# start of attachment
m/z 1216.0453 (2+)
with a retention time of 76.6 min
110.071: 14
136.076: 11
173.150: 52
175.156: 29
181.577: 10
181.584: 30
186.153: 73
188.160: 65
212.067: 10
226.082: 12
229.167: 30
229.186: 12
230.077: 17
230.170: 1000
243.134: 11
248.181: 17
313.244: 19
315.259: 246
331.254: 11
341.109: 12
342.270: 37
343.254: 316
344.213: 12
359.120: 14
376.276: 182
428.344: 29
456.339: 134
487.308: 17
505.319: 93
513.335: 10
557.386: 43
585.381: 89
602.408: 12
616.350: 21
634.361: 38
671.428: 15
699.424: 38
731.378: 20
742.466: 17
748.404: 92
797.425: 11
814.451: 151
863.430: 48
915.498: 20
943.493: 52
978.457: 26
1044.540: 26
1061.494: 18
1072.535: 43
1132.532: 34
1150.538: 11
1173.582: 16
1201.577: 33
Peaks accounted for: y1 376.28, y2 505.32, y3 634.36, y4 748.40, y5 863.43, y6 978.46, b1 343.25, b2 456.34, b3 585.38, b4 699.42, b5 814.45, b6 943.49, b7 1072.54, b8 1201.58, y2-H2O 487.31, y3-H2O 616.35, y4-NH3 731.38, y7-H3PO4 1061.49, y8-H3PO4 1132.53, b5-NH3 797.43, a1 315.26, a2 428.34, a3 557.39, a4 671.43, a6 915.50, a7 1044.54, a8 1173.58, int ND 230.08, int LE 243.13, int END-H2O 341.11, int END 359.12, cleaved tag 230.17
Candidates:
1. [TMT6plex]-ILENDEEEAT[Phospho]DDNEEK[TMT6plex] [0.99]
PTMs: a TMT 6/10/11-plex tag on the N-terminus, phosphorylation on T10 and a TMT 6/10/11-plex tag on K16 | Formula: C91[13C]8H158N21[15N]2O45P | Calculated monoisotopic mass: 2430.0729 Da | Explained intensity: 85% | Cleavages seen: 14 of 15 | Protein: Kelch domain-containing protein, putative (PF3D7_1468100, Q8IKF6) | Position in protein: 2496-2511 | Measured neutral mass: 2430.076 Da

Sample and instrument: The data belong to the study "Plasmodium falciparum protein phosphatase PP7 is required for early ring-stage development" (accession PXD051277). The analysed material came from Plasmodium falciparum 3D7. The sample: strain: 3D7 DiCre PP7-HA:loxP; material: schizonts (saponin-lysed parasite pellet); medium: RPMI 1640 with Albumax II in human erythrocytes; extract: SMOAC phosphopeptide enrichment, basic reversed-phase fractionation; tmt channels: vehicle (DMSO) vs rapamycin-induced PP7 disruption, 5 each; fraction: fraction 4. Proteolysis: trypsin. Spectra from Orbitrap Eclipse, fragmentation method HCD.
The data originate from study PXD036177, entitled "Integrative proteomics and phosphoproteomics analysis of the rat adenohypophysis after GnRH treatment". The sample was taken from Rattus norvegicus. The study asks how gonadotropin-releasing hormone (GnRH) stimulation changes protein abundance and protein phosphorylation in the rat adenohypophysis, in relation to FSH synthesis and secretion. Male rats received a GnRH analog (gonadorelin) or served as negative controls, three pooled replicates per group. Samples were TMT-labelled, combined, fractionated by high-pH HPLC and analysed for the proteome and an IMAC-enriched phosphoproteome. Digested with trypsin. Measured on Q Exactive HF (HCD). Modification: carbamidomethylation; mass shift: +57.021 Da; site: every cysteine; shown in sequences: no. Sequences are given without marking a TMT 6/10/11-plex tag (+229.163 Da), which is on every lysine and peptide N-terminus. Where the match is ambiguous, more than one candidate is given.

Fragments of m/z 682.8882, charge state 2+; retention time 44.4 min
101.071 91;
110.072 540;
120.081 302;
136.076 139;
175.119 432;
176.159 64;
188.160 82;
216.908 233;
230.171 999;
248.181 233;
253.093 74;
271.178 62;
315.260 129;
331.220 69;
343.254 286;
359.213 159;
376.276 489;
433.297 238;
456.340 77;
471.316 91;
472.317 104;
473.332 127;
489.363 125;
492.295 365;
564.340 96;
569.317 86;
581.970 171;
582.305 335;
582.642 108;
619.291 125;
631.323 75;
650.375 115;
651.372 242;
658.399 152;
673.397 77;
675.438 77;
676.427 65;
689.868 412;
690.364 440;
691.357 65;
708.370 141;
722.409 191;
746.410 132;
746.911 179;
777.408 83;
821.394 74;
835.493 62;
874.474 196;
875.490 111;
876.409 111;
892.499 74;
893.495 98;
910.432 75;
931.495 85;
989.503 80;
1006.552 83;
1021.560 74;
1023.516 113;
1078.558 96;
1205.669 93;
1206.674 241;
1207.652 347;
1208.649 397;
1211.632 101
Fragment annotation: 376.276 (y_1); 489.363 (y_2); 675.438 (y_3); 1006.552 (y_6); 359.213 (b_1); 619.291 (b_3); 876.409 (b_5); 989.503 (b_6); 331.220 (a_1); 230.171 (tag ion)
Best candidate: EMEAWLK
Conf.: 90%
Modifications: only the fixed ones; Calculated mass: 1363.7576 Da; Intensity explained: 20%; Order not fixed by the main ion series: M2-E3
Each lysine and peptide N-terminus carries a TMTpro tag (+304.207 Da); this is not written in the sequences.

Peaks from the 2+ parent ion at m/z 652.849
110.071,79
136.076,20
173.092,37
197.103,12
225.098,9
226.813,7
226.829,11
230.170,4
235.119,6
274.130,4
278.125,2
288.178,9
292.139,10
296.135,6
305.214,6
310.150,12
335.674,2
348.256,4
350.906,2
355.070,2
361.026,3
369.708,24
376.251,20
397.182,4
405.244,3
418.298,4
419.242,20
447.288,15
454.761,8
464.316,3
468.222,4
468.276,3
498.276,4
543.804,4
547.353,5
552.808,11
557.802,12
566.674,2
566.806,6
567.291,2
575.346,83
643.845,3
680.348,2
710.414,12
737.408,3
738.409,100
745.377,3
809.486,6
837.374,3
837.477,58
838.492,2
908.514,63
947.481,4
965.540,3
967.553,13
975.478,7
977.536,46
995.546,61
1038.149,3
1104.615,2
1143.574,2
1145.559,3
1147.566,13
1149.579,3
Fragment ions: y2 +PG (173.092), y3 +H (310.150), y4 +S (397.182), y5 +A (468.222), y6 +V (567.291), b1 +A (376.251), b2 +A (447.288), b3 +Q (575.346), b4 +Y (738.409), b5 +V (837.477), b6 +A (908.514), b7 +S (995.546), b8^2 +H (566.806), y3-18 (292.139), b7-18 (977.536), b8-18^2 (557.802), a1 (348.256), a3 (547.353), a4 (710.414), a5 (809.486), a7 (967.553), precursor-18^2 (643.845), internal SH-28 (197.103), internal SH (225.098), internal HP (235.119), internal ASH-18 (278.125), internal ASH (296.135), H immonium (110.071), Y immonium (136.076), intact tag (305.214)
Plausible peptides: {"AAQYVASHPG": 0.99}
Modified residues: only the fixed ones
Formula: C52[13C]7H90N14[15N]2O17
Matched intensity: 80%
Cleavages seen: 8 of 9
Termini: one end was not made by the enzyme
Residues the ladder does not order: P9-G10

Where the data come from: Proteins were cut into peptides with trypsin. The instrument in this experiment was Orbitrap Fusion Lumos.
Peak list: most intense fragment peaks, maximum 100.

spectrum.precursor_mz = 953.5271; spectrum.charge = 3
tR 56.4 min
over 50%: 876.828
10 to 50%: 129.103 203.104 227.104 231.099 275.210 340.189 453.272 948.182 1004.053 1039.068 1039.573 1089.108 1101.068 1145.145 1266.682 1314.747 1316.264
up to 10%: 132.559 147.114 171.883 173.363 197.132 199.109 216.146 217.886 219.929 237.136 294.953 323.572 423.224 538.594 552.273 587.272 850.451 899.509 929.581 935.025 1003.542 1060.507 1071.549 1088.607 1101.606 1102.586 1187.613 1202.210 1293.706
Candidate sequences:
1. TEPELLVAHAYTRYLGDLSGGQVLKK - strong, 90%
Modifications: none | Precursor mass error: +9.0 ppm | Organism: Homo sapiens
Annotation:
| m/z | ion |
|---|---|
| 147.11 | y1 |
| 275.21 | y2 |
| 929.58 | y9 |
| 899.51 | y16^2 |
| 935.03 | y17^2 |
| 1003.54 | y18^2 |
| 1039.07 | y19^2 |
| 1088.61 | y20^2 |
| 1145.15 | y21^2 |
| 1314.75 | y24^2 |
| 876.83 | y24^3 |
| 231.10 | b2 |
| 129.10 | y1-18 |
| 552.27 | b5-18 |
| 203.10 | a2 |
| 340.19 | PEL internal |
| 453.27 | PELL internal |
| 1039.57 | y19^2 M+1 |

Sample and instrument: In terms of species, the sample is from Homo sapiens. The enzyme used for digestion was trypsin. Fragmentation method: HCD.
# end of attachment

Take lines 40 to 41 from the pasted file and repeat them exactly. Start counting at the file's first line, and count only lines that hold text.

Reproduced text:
731.378: 20
742.466: 17